Controversy: 1975–1980

Pepe Willie, husband of Prince's cousin, was an influential presence in Prince’s early career. Willie acted as mentor and manager, along with Husney, for Prince in the Grand Central days, and employed Prince in the studio for his own recordings. In 1977, Willie formed 94 East, a band with Marcy Ingvoldstad and Kristie Lazenberry. Willie enlisted the talents of Prince and Andre Cymone as session musicians for their studio recordings and in 1986 released the re-recorded tracks (except for Prince and Cymone’s parts) from 1975–1977 as Minneapolis Genius. In 1995, the original recordings with Prince and Cymone were released by Willie as 94 East featuring Prince, Symbolic Beginning.


Prince’s first album for Warner Bros, released in 1978, was titled For You. The majority of the album was written and performed by Prince, except for the song Soft and Wet (Music by Prince; Lyrics by Prince and C. Moon). Tommy Vicari was the Executive Producer in For You. Starting with For You, one can read in all of Prince’s albums the now ubiquitous legend: Produced, Arranged, Composed and Performed by Prince. Prince spent twice his initial advance recording the first album, which sold modestly, making the bottom reaches of the Billboard 200, while the single “Soft and Wet” performed well on the R&B charts. In the album For You, Prince used Prince’s Music Co. for publishing his songs.


By 1979, Prince had recruited his first backing band with Cymone on bass, Gayle Chapman and Matt Fink on keyboards, Bobby Z on drums and Dez Dickerson on guitar. Prince intentionally enlisted a multi-racial, mixed-gender group, much like the backing band of one of Prince’s most salient influences, Sly Stone. He recorded his second, self-titled album still mostly on his own, which made the Billboard 200 and contained two R&B hits in “Why You Wanna Treat Me So Bad?” and “I Wanna Be Your Lover.” These two R&B hits were performed on January 26, 1980 on the TV show American Bandstand with his first backing band. For his second album, Prince used Ecnirp Music[2] - BMI for publishing his songs, which he would also use for the album Dirty Mind.


Prince first attracted attention for the colorful clothes he put on his 5 ft 2 in (1.6 m) frame. He wore high-heeled shoes and boots, and when questioned by the press, he remarked he liked the way he looked in them. In his early years, he liked to dress provocatively. He also was known to strongly flaunt and express his sexuality while on stage and in his music, which had people questioning his sexual orientation early on. This bought him some trouble as an opening act for The Rolling Stones’ two Los Angeles Coliseum shows in 1981, where he was infamously pelted with garbage whilst wearing underwear and a trenchcoat and subsequently booed off the stage.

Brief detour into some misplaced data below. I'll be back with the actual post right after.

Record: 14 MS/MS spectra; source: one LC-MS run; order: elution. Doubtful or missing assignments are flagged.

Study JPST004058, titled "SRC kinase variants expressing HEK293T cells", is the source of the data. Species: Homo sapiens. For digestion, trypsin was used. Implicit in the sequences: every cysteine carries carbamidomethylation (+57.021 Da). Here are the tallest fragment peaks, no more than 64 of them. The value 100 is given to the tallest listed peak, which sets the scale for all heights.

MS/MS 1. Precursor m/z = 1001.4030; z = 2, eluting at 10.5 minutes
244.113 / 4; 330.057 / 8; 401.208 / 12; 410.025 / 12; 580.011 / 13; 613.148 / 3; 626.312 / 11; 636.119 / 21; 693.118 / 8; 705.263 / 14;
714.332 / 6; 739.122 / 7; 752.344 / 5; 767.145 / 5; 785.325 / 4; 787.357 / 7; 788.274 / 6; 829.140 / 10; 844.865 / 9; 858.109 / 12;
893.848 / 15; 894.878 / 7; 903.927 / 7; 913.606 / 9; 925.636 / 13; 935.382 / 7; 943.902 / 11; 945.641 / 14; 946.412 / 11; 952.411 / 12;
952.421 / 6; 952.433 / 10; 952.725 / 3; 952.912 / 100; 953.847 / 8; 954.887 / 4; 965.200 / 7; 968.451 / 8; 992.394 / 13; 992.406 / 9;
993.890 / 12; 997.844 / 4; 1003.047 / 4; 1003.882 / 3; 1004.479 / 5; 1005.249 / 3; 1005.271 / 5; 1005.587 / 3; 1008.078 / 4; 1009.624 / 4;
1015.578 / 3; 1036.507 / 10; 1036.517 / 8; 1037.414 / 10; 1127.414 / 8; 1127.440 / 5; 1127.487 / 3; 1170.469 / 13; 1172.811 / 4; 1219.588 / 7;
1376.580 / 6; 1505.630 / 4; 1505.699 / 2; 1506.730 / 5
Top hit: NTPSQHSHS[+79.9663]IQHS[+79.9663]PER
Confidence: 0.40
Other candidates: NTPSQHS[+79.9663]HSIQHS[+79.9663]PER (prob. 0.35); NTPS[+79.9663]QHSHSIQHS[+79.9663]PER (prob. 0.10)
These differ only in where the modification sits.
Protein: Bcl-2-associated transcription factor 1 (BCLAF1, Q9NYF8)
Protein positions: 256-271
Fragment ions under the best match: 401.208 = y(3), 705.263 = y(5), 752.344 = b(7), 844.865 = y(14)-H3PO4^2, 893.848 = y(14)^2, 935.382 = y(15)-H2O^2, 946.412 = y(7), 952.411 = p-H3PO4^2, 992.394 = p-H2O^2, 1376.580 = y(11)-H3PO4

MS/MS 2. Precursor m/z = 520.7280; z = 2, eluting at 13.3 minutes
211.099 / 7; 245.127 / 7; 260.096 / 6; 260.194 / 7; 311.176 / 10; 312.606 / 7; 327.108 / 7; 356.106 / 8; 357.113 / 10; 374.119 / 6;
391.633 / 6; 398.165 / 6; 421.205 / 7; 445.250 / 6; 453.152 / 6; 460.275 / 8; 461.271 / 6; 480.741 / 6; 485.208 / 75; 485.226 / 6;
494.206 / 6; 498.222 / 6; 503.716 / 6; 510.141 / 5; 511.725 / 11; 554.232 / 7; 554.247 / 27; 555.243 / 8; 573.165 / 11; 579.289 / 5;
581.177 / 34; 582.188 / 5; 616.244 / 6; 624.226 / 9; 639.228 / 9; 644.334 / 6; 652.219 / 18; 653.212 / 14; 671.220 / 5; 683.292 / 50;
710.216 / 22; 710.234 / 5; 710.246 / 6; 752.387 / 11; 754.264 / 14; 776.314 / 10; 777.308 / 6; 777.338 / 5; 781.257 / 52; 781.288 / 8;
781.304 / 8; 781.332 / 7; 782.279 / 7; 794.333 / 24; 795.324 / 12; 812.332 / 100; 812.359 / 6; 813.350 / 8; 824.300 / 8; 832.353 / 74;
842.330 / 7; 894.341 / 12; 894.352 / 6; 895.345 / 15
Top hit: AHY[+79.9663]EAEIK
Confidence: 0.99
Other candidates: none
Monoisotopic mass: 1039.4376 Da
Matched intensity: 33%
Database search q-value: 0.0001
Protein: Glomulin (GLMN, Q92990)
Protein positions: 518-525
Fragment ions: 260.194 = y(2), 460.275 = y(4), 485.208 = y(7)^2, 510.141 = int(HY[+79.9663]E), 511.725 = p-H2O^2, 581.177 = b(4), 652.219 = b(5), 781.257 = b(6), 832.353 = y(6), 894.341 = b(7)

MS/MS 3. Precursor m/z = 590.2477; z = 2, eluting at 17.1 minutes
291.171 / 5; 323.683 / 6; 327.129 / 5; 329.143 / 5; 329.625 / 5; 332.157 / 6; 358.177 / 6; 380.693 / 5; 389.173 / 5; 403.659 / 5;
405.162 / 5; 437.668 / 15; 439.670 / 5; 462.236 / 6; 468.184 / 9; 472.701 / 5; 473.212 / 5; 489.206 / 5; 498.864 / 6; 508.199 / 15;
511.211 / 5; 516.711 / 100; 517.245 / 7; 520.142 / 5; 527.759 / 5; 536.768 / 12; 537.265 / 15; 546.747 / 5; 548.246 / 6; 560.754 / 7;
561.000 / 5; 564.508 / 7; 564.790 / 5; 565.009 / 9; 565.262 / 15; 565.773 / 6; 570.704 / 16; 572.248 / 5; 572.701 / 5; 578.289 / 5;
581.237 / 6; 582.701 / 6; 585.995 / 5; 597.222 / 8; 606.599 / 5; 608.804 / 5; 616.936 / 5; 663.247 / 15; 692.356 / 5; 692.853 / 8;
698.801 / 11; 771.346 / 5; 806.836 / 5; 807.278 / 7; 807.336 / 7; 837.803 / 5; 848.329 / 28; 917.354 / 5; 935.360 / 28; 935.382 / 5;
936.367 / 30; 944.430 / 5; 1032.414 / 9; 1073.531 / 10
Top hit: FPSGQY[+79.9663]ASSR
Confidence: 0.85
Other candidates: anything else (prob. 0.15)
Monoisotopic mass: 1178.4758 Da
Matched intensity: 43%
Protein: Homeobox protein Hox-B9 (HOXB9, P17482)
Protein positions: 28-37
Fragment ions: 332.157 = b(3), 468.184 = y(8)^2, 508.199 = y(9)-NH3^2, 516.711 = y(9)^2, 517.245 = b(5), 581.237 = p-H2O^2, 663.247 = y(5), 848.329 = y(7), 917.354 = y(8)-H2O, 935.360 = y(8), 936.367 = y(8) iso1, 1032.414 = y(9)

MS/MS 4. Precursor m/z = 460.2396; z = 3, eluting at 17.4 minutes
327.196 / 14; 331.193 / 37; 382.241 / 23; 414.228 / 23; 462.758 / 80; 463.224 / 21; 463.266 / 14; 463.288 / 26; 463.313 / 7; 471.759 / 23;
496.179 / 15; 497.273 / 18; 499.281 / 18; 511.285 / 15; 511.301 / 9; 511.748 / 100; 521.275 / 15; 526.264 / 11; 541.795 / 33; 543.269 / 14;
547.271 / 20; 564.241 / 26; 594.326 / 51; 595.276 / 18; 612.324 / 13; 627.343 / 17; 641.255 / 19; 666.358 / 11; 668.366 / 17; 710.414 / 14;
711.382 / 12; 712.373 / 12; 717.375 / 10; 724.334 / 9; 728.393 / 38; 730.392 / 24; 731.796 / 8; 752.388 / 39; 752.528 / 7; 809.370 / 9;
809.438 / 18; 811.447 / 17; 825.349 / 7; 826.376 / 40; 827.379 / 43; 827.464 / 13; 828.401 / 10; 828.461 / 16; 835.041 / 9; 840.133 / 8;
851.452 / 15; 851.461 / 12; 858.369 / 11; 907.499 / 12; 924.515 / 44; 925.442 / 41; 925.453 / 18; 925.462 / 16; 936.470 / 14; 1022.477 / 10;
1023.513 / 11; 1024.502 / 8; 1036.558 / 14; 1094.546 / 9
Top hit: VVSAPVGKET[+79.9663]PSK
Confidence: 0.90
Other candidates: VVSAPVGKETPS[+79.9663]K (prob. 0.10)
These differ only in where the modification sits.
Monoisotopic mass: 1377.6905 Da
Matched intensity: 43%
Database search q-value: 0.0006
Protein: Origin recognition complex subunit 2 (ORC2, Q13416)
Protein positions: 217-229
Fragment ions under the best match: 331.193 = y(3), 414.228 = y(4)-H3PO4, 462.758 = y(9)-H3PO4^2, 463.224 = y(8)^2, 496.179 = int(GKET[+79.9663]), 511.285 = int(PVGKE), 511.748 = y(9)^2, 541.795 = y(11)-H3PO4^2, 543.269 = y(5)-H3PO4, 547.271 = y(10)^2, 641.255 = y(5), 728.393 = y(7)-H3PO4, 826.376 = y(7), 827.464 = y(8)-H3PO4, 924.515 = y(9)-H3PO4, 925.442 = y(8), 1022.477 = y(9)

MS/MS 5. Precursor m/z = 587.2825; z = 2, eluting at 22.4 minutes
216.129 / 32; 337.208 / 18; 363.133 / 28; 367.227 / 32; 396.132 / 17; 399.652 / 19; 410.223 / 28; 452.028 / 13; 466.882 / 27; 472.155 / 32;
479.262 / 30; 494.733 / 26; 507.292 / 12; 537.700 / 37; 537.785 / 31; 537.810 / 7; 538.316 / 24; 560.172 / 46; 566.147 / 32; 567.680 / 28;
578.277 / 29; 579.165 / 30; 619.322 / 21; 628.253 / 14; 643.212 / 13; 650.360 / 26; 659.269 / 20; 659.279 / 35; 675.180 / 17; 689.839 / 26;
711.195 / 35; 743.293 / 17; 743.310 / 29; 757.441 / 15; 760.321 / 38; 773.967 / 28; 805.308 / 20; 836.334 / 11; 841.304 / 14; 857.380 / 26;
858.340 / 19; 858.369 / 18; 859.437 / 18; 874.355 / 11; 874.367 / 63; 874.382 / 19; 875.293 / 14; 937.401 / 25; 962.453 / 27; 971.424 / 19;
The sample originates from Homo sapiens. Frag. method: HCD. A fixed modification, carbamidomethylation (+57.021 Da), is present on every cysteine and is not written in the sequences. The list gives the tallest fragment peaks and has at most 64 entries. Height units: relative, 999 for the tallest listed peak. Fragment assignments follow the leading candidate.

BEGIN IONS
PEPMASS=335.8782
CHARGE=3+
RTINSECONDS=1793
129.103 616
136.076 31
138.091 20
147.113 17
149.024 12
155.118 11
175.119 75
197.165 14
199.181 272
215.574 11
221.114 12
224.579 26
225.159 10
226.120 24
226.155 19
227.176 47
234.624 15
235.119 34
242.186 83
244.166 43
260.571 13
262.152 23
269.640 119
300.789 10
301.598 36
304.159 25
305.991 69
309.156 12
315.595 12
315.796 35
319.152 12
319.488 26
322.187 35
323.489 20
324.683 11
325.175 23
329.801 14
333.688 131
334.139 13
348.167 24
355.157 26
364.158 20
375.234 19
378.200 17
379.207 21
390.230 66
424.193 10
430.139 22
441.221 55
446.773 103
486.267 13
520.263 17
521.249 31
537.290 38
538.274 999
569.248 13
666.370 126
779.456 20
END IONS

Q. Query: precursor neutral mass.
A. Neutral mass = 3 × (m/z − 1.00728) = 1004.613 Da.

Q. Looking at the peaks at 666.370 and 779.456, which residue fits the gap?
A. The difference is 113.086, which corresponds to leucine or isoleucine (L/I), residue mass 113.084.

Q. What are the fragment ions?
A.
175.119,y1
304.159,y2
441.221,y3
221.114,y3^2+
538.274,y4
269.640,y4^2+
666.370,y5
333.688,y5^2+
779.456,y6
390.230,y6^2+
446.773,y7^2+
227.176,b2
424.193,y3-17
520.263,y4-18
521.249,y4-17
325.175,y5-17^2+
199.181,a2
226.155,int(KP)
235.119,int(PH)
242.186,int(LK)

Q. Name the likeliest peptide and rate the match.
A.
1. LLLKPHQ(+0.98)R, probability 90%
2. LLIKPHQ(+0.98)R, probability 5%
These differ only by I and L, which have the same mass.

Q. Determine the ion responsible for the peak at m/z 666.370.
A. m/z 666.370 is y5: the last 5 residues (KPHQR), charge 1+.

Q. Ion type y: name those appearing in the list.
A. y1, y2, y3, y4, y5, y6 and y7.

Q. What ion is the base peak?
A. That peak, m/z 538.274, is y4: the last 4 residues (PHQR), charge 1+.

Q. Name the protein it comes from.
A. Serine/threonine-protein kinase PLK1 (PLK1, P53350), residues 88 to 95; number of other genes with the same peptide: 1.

1999 & The Revolution: 1980–1984

In 1980, Prince released Dirty Mind, a solo effort released using the original demos. On stage, Lisa Coleman replaced Chapman in the band, who felt the sexually explicit lyrics and stage antics of Prince’s concerts conflicted with her religious beliefs. Dirty Mind was particularly notable for its sexually explicit material.


Prince supported Rick James in a 1980 tour with the label “punk funk” being applied to both artists, although it didn’t sit comfortably with Prince. He recorded the album Controversy, released in 1981, with the single of the same name making international charts for the first time. In February of 1981, Prince performed “Partyup” on the now-infamous season six episode of Saturday Night Live hosted by Charlene Tilton that brought Jean Doumanian's lackluster tenure as executive producer down when castmember Charles Rocket uttered the word, "f*ck" at the end of the program (Prince also uttered the f-word during his performance of "Partyup", but no one knew if he was saying "f*ckin'" or "friggin'" and is left unedited in reruns and on the "SNL: 25 Years of Music" special). Starting with the album Controversy, Prince used Controversy Music[3] - ASCAP for publishing his songs, which he would use for his following sixteen records until Emancipation came out in 1996.


Prince also wrote, produced, and in some instances performed on, the debut album for The Time, containing former members of Flyte Tyme, including frontman Morris Day. In the coming decade, Prince would also collaborate with Vanity (of Vanity 6), Apollonia (of Apollonia 6) and Sheila E. He also composed material, using former bandmates as another outlet for his prolific output. He also wrote hits for artists such as Sheena Easton and The Bangles and his songs would be covered in hit versions by artists as diverse as Chaka Khan, Tom Jones with The Art of Noise, and Sinéad O'Connor. O’Connor’s cover of a song Prince initially wrote for The Family, “Nothing Compares 2 U,” was a huge commercial success in 1990.